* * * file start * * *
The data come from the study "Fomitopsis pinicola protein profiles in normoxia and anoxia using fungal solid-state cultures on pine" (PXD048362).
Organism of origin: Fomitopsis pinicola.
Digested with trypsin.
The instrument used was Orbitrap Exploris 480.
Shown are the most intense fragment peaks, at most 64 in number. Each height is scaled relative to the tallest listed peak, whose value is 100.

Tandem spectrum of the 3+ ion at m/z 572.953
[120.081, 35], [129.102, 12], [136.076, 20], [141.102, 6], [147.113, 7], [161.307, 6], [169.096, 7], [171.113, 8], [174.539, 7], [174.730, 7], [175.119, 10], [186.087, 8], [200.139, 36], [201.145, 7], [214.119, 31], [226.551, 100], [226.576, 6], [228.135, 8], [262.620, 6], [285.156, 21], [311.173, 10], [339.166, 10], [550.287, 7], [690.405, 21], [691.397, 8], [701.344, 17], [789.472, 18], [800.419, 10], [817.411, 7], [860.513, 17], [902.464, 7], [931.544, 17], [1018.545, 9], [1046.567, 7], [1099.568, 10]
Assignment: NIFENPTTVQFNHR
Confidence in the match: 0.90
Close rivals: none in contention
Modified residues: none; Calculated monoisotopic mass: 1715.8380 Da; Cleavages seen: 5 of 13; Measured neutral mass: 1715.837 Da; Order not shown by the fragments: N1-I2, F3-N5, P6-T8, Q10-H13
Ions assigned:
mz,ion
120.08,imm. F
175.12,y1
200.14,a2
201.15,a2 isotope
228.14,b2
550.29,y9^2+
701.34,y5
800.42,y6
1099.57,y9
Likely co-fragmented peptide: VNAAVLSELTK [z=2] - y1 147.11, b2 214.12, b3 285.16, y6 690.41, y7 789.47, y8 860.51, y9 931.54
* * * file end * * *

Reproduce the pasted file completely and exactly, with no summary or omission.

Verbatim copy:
The data come from the study "Fomitopsis pinicola protein profiles in normoxia and anoxia using fungal solid-state cultures on pine" (PXD048362).
Organism of origin: Fomitopsis pinicola.
Digested with trypsin.
The instrument used was Orbitrap Exploris 480.
Shown are the most intense fragment peaks, at most 64 in number. Each height is scaled relative to the tallest listed peak, whose value is 100.

Tandem spectrum of the 3+ ion at m/z 572.953
[120.081, 35], [129.102, 12], [136.076, 20], [141.102, 6], [147.113, 7], [161.307, 6], [169.096, 7], [171.113, 8], [174.539, 7], [174.730, 7], [175.119, 10], [186.087, 8], [200.139, 36], [201.145, 7], [214.119, 31], [226.551, 100], [226.576, 6], [228.135, 8], [262.620, 6], [285.156, 21], [311.173, 10], [339.166, 10], [550.287, 7], [690.405, 21], [691.397, 8], [701.344, 17], [789.472, 18], [800.419, 10], [817.411, 7], [860.513, 17], [902.464, 7], [931.544, 17], [1018.545, 9], [1046.567, 7], [1099.568, 10]
Assignment: NIFENPTTVQFNHR
Confidence in the match: 0.90
Close rivals: none in contention
Modified residues: none; Calculated monoisotopic mass: 1715.8380 Da; Cleavages seen: 5 of 13; Measured neutral mass: 1715.837 Da; Order not shown by the fragments: N1-I2, F3-N5, P6-T8, Q10-H13
Ions assigned:
mz,ion
120.08,imm. F
175.12,y1
200.14,a2
201.15,a2 isotope
228.14,b2
550.29,y9^2+
701.34,y5
800.42,y6
1099.57,y9
Likely co-fragmented peptide: VNAAVLSELTK [z=2] - y1 147.11, b2 214.12, b3 285.16, y6 690.41, y7 789.47, y8 860.51, y9 931.54